By Ela Schwartz“It doesn’t matter whether you’re male or female—as long as you can do the job, you’re aces in my book.” – Heather Senti ’06, Lakeview Fire Department Chief
Heather Senti ’06 was apparently destined for a life as a firefighter. Both her father and grandfather were chiefs for the Lakeview Fire Department. Growing up, she and her brother hung around the firehouse and pretended to fight fires. She tells how the firefighters would “bring the [new recruits] over to me and tell them, ‘If this kid can show you up, we’ll dog you for the rest of the year.’”
Ms. Senti did more than show rookies she had the right stuff to become a firefighter. In April 2012, she was elected the new fire chief at Lakeview and made history by becoming Nassau County’s first female fire chief almost 50 years to the day after her grandfather, Frederick Senti, had been elected chief and 30 years after her father, Fred Jr., had won the honor. Her brother, Fred III, currently serves as a captain in the district, making firefighting truly a family affair.
Ms. Senti balances her responsibilities as chief while working full time as a recovery officer at the Nassau County Office of Emergency Management
While it seems that she has been on the emergency services track since she was born, Ms. Senti did take a detour during her undergraduate years at Adelphi when she majored in communications. But she says her classes served her well by honing her public speaking and communication skills so she can represent the Lakeview Fire Department to the public and the media.
The Lakeview fire district is one of the more challenging in Nassau County. “We cover one of the most dangerous portions of the Southern State Parkway, exits 17 to 19,” she says. Some of the communities served include low-income or immigrant .populations, meaning her crew must contend with language barriers in emergency situations and single family homes outfitted with makeshift apartments to accommodate multiple families. “It makes it difficult for us when there’s a wall or bolted door where a walkway should be,” she says.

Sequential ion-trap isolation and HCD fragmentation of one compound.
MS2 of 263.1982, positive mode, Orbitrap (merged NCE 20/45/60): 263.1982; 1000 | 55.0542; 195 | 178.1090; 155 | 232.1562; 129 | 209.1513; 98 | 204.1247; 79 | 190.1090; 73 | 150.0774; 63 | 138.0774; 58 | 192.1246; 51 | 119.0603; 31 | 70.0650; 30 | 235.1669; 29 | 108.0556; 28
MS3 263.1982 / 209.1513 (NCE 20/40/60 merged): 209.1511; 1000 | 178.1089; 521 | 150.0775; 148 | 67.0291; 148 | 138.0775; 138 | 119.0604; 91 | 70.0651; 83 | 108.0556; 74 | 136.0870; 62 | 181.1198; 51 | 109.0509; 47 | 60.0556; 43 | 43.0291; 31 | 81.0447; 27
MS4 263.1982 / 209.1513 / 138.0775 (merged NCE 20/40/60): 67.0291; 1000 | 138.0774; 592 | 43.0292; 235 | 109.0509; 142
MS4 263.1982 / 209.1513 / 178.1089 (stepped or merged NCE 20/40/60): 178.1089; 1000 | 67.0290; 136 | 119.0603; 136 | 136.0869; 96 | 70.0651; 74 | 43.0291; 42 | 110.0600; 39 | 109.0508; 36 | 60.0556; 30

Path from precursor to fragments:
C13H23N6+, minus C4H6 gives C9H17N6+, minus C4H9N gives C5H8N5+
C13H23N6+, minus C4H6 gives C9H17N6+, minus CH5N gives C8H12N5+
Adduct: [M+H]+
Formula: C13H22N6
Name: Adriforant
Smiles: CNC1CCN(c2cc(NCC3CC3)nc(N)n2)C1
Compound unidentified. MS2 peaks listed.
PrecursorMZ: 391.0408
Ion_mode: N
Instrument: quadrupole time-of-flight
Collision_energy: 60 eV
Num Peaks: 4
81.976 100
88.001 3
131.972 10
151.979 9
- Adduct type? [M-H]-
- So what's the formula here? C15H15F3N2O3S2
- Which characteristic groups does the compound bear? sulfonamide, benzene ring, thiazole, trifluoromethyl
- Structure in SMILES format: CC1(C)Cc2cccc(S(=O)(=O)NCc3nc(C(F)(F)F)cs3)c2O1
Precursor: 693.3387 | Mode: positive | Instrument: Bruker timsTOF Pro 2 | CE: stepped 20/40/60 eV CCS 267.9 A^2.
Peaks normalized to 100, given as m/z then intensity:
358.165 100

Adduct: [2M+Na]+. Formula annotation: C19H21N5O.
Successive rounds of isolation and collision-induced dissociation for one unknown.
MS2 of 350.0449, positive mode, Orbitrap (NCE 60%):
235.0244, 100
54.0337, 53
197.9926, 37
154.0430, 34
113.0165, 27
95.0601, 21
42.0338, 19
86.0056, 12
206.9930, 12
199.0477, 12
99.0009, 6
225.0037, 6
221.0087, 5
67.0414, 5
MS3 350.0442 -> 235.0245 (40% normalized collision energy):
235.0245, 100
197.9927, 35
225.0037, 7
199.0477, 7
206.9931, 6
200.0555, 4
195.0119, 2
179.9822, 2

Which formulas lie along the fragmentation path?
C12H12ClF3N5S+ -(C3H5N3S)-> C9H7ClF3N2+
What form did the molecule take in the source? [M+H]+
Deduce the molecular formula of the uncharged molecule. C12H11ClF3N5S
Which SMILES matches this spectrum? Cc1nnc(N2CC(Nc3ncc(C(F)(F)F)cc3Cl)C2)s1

While her district is diverse, so is her department, which Ms. Senti calls a “reflection of our community,” consisting of Caucasian, African American, Latino and Orthodox Jewish members. And, of course, female medics and firefighters, although she’d like to see more women in the latter role. “We’re trying to break down those barriers,” she says. “Women bring that finesse, that calming voice when chaos is occurring. But it doesn’t matter whether you’re male or female—as long as you can do the job, you’re aces in my book.”